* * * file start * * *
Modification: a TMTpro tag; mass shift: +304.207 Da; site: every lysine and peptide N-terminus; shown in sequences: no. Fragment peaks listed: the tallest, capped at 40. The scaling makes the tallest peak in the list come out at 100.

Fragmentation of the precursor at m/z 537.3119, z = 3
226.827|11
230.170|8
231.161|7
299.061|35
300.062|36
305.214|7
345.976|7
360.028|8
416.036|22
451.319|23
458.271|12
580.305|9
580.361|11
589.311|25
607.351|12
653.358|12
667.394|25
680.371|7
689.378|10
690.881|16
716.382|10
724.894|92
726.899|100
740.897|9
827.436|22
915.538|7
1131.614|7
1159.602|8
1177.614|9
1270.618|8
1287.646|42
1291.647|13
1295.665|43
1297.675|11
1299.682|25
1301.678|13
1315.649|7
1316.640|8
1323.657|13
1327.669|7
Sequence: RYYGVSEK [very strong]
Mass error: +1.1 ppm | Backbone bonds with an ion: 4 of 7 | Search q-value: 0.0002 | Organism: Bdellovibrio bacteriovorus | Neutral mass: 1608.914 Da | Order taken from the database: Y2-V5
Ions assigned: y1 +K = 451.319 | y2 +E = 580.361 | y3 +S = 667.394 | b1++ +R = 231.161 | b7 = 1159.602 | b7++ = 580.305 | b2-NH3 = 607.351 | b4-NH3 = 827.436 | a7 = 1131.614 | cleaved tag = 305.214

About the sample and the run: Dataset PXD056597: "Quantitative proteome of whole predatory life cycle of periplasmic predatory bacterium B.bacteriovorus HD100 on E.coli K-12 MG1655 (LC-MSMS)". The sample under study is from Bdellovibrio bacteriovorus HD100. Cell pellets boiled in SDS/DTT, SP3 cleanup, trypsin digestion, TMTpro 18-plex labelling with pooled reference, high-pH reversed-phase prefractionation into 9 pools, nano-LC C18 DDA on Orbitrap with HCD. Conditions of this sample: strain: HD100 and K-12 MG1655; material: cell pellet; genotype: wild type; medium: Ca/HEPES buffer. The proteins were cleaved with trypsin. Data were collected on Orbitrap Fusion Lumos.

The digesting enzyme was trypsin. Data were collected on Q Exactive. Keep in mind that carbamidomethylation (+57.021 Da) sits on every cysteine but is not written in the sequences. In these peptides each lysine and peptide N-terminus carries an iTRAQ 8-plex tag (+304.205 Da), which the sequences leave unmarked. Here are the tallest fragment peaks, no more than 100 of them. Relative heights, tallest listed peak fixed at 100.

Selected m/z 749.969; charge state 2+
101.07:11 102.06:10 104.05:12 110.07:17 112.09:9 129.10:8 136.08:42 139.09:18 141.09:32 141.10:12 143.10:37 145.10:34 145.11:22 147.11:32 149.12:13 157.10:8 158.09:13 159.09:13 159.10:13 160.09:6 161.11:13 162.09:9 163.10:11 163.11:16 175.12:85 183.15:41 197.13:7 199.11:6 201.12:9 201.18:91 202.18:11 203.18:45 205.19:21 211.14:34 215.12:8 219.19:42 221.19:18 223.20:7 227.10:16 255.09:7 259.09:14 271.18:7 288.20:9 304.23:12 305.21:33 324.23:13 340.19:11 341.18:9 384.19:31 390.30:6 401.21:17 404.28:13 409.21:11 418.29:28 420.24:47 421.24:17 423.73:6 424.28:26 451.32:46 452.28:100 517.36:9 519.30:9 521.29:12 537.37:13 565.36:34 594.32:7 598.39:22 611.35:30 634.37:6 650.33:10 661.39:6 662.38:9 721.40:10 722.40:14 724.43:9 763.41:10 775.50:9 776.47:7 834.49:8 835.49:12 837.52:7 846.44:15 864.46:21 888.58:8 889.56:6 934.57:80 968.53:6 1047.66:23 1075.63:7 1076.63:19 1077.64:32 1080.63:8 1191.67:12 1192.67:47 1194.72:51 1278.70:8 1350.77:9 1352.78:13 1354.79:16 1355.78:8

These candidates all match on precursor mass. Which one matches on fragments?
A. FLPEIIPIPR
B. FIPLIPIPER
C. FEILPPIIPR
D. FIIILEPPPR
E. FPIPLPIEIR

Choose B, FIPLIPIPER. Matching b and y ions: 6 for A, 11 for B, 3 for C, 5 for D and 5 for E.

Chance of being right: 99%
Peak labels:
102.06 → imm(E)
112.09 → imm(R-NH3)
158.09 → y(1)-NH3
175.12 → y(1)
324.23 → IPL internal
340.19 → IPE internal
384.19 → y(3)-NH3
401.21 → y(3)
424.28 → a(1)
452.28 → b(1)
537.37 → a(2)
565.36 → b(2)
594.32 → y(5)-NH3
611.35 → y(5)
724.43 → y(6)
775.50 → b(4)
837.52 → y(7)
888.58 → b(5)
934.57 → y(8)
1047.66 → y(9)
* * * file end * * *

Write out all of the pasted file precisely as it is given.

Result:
Modification: a TMTpro tag; mass shift: +304.207 Da; site: every lysine and peptide N-terminus; shown in sequences: no. Fragment peaks listed: the tallest, capped at 40. The scaling makes the tallest peak in the list come out at 100.

Fragmentation of the precursor at m/z 537.3119, z = 3
226.827|11
230.170|8
231.161|7
299.061|35
300.062|36
305.214|7
345.976|7
360.028|8
416.036|22
451.319|23
458.271|12
580.305|9
580.361|11
589.311|25
607.351|12
653.358|12
667.394|25
680.371|7
689.378|10
690.881|16
716.382|10
724.894|92
726.899|100
740.897|9
827.436|22
915.538|7
1131.614|7
1159.602|8
1177.614|9
1270.618|8
1287.646|42
1291.647|13
1295.665|43
1297.675|11
1299.682|25
1301.678|13
1315.649|7
1316.640|8
1323.657|13
1327.669|7
Sequence: RYYGVSEK [very strong]
Mass error: +1.1 ppm | Backbone bonds with an ion: 4 of 7 | Search q-value: 0.0002 | Organism: Bdellovibrio bacteriovorus | Neutral mass: 1608.914 Da | Order taken from the database: Y2-V5
Ions assigned: y1 +K = 451.319 | y2 +E = 580.361 | y3 +S = 667.394 | b1++ +R = 231.161 | b7 = 1159.602 | b7++ = 580.305 | b2-NH3 = 607.351 | b4-NH3 = 827.436 | a7 = 1131.614 | cleaved tag = 305.214

About the sample and the run: Dataset PXD056597: "Quantitative proteome of whole predatory life cycle of periplasmic predatory bacterium B.bacteriovorus HD100 on E.coli K-12 MG1655 (LC-MSMS)". The sample under study is from Bdellovibrio bacteriovorus HD100. Cell pellets boiled in SDS/DTT, SP3 cleanup, trypsin digestion, TMTpro 18-plex labelling with pooled reference, high-pH reversed-phase prefractionation into 9 pools, nano-LC C18 DDA on Orbitrap with HCD. Conditions of this sample: strain: HD100 and K-12 MG1655; material: cell pellet; genotype: wild type; medium: Ca/HEPES buffer. The proteins were cleaved with trypsin. Data were collected on Orbitrap Fusion Lumos.

The digesting enzyme was trypsin. Data were collected on Q Exactive. Keep in mind that carbamidomethylation (+57.021 Da) sits on every cysteine but is not written in the sequences. In these peptides each lysine and peptide N-terminus carries an iTRAQ 8-plex tag (+304.205 Da), which the sequences leave unmarked. Here are the tallest fragment peaks, no more than 100 of them. Relative heights, tallest listed peak fixed at 100.

Selected m/z 749.969; charge state 2+
101.07:11 102.06:10 104.05:12 110.07:17 112.09:9 129.10:8 136.08:42 139.09:18 141.09:32 141.10:12 143.10:37 145.10:34 145.11:22 147.11:32 149.12:13 157.10:8 158.09:13 159.09:13 159.10:13 160.09:6 161.11:13 162.09:9 163.10:11 163.11:16 175.12:85 183.15:41 197.13:7 199.11:6 201.12:9 201.18:91 202.18:11 203.18:45 205.19:21 211.14:34 215.12:8 219.19:42 221.19:18 223.20:7 227.10:16 255.09:7 259.09:14 271.18:7 288.20:9 304.23:12 305.21:33 324.23:13 340.19:11 341.18:9 384.19:31 390.30:6 401.21:17 404.28:13 409.21:11 418.29:28 420.24:47 421.24:17 423.73:6 424.28:26 451.32:46 452.28:100 517.36:9 519.30:9 521.29:12 537.37:13 565.36:34 594.32:7 598.39:22 611.35:30 634.37:6 650.33:10 661.39:6 662.38:9 721.40:10 722.40:14 724.43:9 763.41:10 775.50:9 776.47:7 834.49:8 835.49:12 837.52:7 846.44:15 864.46:21 888.58:8 889.56:6 934.57:80 968.53:6 1047.66:23 1075.63:7 1076.63:19 1077.64:32 1080.63:8 1191.67:12 1192.67:47 1194.72:51 1278.70:8 1350.77:9 1352.78:13 1354.79:16 1355.78:8

These candidates all match on precursor mass. Which one matches on fragments?
A. FLPEIIPIPR
B. FIPLIPIPER
C. FEILPPIIPR
D. FIIILEPPPR
E. FPIPLPIEIR

Choose B, FIPLIPIPER. Matching b and y ions: 6 for A, 11 for B, 3 for C, 5 for D and 5 for E.

Chance of being right: 99%
Peak labels:
102.06 → imm(E)
112.09 → imm(R-NH3)
158.09 → y(1)-NH3
175.12 → y(1)
324.23 → IPL internal
340.19 → IPE internal
384.19 → y(3)-NH3
401.21 → y(3)
424.28 → a(1)
452.28 → b(1)
537.37 → a(2)
565.36 → b(2)
594.32 → y(5)-NH3
611.35 → y(5)
724.43 → y(6)
775.50 → b(4)
837.52 → y(7)
888.58 → b(5)
934.57 → y(8)
1047.66 → y(9)